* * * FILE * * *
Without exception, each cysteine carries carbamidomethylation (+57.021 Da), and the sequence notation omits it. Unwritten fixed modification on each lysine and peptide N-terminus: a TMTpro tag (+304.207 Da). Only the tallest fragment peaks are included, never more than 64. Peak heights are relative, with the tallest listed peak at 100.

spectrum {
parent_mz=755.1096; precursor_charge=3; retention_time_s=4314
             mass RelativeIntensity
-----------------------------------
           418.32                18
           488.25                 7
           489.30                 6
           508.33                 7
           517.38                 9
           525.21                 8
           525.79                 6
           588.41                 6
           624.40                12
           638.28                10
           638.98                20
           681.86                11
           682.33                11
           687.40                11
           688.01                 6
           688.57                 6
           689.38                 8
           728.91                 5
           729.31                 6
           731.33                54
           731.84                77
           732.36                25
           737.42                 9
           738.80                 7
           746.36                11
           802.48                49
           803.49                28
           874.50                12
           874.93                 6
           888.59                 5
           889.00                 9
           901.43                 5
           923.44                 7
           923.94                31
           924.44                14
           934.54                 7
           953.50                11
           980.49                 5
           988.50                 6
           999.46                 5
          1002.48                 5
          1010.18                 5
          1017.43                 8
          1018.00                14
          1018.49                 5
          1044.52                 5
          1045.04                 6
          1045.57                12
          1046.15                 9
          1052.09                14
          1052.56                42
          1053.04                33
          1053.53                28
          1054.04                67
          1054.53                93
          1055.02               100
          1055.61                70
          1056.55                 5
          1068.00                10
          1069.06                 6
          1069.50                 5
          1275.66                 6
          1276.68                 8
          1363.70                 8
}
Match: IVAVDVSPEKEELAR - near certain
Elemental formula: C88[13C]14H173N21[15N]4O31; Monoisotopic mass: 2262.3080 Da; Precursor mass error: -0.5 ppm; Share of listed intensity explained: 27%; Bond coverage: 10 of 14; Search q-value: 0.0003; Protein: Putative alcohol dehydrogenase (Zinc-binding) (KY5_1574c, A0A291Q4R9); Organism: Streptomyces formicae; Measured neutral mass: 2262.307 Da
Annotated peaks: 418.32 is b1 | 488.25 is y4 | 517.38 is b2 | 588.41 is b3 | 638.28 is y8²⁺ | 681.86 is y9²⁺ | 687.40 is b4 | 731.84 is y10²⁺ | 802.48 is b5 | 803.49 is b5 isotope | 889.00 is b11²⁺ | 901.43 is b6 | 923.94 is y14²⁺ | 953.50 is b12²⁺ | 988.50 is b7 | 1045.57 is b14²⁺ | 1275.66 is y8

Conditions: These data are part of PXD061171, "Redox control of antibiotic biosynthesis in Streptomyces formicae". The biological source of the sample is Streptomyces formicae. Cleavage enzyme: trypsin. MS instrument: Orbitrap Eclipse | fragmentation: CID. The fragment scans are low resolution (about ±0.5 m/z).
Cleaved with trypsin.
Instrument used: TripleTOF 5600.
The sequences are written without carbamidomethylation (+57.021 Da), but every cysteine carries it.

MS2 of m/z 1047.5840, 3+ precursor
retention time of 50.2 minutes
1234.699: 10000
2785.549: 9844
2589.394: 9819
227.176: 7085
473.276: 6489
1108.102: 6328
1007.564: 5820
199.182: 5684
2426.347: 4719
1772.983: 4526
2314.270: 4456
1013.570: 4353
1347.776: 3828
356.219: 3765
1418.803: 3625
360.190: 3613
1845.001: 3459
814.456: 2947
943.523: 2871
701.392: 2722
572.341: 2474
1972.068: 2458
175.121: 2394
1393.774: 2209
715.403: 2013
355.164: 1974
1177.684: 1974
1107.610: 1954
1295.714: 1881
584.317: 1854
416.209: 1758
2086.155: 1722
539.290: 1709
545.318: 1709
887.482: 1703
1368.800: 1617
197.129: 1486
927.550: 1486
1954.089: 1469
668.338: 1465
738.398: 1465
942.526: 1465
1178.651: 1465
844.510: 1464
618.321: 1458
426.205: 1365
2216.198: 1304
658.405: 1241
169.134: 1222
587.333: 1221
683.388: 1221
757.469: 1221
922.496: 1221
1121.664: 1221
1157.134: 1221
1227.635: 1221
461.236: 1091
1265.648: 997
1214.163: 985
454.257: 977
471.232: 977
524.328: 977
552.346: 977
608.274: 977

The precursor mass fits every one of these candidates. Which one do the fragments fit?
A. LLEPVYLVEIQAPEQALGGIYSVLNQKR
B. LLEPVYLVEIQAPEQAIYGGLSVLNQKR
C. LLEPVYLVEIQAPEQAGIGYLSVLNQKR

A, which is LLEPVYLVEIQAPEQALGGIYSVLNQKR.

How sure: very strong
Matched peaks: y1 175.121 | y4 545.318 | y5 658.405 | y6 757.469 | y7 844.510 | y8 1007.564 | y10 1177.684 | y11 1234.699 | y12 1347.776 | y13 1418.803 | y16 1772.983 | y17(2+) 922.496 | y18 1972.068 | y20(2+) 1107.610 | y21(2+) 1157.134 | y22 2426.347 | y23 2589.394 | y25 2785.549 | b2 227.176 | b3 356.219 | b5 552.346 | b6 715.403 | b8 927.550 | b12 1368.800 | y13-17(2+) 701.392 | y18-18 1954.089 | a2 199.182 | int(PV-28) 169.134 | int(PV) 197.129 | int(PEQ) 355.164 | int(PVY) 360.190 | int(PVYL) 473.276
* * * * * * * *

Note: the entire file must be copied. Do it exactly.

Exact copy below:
Without exception, each cysteine carries carbamidomethylation (+57.021 Da), and the sequence notation omits it. Unwritten fixed modification on each lysine and peptide N-terminus: a TMTpro tag (+304.207 Da). Only the tallest fragment peaks are included, never more than 64. Peak heights are relative, with the tallest listed peak at 100.

spectrum {
parent_mz=755.1096; precursor_charge=3; retention_time_s=4314
             mass RelativeIntensity
-----------------------------------
           418.32                18
           488.25                 7
           489.30                 6
           508.33                 7
           517.38                 9
           525.21                 8
           525.79                 6
           588.41                 6
           624.40                12
           638.28                10
           638.98                20
           681.86                11
           682.33                11
           687.40                11
           688.01                 6
           688.57                 6
           689.38                 8
           728.91                 5
           729.31                 6
           731.33                54
           731.84                77
           732.36                25
           737.42                 9
           738.80                 7
           746.36                11
           802.48                49
           803.49                28
           874.50                12
           874.93                 6
           888.59                 5
           889.00                 9
           901.43                 5
           923.44                 7
           923.94                31
           924.44                14
           934.54                 7
           953.50                11
           980.49                 5
           988.50                 6
           999.46                 5
          1002.48                 5
          1010.18                 5
          1017.43                 8
          1018.00                14
          1018.49                 5
          1044.52                 5
          1045.04                 6
          1045.57                12
          1046.15                 9
          1052.09                14
          1052.56                42
          1053.04                33
          1053.53                28
          1054.04                67
          1054.53                93
          1055.02               100
          1055.61                70
          1056.55                 5
          1068.00                10
          1069.06                 6
          1069.50                 5
          1275.66                 6
          1276.68                 8
          1363.70                 8
}
Match: IVAVDVSPEKEELAR - near certain
Elemental formula: C88[13C]14H173N21[15N]4O31; Monoisotopic mass: 2262.3080 Da; Precursor mass error: -0.5 ppm; Share of listed intensity explained: 27%; Bond coverage: 10 of 14; Search q-value: 0.0003; Protein: Putative alcohol dehydrogenase (Zinc-binding) (KY5_1574c, A0A291Q4R9); Organism: Streptomyces formicae; Measured neutral mass: 2262.307 Da
Annotated peaks: 418.32 is b1 | 488.25 is y4 | 517.38 is b2 | 588.41 is b3 | 638.28 is y8²⁺ | 681.86 is y9²⁺ | 687.40 is b4 | 731.84 is y10²⁺ | 802.48 is b5 | 803.49 is b5 isotope | 889.00 is b11²⁺ | 901.43 is b6 | 923.94 is y14²⁺ | 953.50 is b12²⁺ | 988.50 is b7 | 1045.57 is b14²⁺ | 1275.66 is y8

Conditions: These data are part of PXD061171, "Redox control of antibiotic biosynthesis in Streptomyces formicae". The biological source of the sample is Streptomyces formicae. Cleavage enzyme: trypsin. MS instrument: Orbitrap Eclipse | fragmentation: CID. The fragment scans are low resolution (about ±0.5 m/z).
Cleaved with trypsin.
Instrument used: TripleTOF 5600.
The sequences are written without carbamidomethylation (+57.021 Da), but every cysteine carries it.

MS2 of m/z 1047.5840, 3+ precursor
retention time of 50.2 minutes
1234.699: 10000
2785.549: 9844
2589.394: 9819
227.176: 7085
473.276: 6489
1108.102: 6328
1007.564: 5820
199.182: 5684
2426.347: 4719
1772.983: 4526
2314.270: 4456
1013.570: 4353
1347.776: 3828
356.219: 3765
1418.803: 3625
360.190: 3613
1845.001: 3459
814.456: 2947
943.523: 2871
701.392: 2722
572.341: 2474
1972.068: 2458
175.121: 2394
1393.774: 2209
715.403: 2013
355.164: 1974
1177.684: 1974
1107.610: 1954
1295.714: 1881
584.317: 1854
416.209: 1758
2086.155: 1722
539.290: 1709
545.318: 1709
887.482: 1703
1368.800: 1617
197.129: 1486
927.550: 1486
1954.089: 1469
668.338: 1465
738.398: 1465
942.526: 1465
1178.651: 1465
844.510: 1464
618.321: 1458
426.205: 1365
2216.198: 1304
658.405: 1241
169.134: 1222
587.333: 1221
683.388: 1221
757.469: 1221
922.496: 1221
1121.664: 1221
1157.134: 1221
1227.635: 1221
461.236: 1091
1265.648: 997
1214.163: 985
454.257: 977
471.232: 977
524.328: 977
552.346: 977
608.274: 977

The precursor mass fits every one of these candidates. Which one do the fragments fit?
A. LLEPVYLVEIQAPEQALGGIYSVLNQKR
B. LLEPVYLVEIQAPEQAIYGGLSVLNQKR
C. LLEPVYLVEIQAPEQAGIGYLSVLNQKR

A, which is LLEPVYLVEIQAPEQALGGIYSVLNQKR.

How sure: very strong
Matched peaks: y1 175.121 | y4 545.318 | y5 658.405 | y6 757.469 | y7 844.510 | y8 1007.564 | y10 1177.684 | y11 1234.699 | y12 1347.776 | y13 1418.803 | y16 1772.983 | y17(2+) 922.496 | y18 1972.068 | y20(2+) 1107.610 | y21(2+) 1157.134 | y22 2426.347 | y23 2589.394 | y25 2785.549 | b2 227.176 | b3 356.219 | b5 552.346 | b6 715.403 | b8 927.550 | b12 1368.800 | y13-17(2+) 701.392 | y18-18 1954.089 | a2 199.182 | int(PV-28) 169.134 | int(PV) 197.129 | int(PEQ) 355.164 | int(PVY) 360.190 | int(PVYL) 473.276